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How Well do Individuals Predict the Selling Prices of their Homes?

  • Hugo Benítez-Silva
  • Selcuk Eren
  • Frank Heiland
  • Sergi Jiménez-Martín

Self-reported home values are widely used as a measure of housing wealth by researchers employing a variety of data sets and studying a number of different individual and household level decisions. The accuracy of this measure is an open empirical question, and requires some type of market assessment of the values reported. In this research, we study the predictive power of self-reported housing wealth when estimating sales prices utilizing the Health and Retirement Study. We find that homeowners, on average, overestimate the value of their properties by between 5% and 10%. We also find a strong correlation between accuracy and the economic conditions (measured by the prevalent interest rate, the growth of household income, and the growth of median housing prices) at the time of the purchase of the property. While most individuals overestimate the value of their properties, those who bought during more difficult economic times tend to be more accurate, and in some cases even underestimate the value of their house. This cyclicality of the overestimation of house prices can provide some clues regarding the reasons for the difficulties currently faced by many homeowners.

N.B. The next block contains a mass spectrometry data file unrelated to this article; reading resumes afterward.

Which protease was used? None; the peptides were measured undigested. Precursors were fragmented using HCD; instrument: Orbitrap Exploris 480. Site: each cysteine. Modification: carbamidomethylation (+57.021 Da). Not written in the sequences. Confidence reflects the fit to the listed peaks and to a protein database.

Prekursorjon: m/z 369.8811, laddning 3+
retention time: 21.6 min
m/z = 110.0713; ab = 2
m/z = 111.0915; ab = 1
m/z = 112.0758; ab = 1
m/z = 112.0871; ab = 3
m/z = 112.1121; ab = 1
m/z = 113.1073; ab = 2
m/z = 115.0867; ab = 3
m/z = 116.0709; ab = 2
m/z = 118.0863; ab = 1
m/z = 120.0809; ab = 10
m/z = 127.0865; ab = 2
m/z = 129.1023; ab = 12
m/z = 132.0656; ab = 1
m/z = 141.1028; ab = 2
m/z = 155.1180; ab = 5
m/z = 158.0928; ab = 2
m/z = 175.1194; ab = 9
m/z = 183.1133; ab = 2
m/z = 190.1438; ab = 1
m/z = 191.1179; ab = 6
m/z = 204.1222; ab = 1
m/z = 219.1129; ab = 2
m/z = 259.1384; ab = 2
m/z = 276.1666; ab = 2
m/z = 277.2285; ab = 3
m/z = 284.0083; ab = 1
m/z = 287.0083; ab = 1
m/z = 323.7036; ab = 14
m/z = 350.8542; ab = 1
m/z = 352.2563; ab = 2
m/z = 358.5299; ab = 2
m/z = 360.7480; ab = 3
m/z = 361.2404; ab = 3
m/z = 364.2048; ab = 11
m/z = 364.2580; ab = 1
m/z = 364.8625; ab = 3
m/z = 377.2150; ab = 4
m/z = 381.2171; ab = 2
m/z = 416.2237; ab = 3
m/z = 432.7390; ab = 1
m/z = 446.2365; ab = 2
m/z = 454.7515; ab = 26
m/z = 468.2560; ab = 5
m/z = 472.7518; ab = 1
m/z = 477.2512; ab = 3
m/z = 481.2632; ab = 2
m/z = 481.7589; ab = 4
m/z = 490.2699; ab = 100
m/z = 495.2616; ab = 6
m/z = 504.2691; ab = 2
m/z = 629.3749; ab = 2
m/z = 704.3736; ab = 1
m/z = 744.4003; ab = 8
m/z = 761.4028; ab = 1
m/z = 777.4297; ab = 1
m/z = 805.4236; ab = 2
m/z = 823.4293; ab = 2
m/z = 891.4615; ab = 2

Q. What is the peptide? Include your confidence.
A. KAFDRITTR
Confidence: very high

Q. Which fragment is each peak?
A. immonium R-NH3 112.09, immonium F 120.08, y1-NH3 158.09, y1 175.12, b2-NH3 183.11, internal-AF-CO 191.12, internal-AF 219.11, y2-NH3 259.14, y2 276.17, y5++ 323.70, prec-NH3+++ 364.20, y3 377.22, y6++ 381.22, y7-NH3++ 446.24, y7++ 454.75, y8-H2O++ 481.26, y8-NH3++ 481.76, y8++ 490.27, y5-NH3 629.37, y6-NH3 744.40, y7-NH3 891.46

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Paper provided by FEDEA in its series Working Papers with number 2008-10.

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Date of creation: Feb 2008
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Handle: RePEc:fda:fdaddt:2008-10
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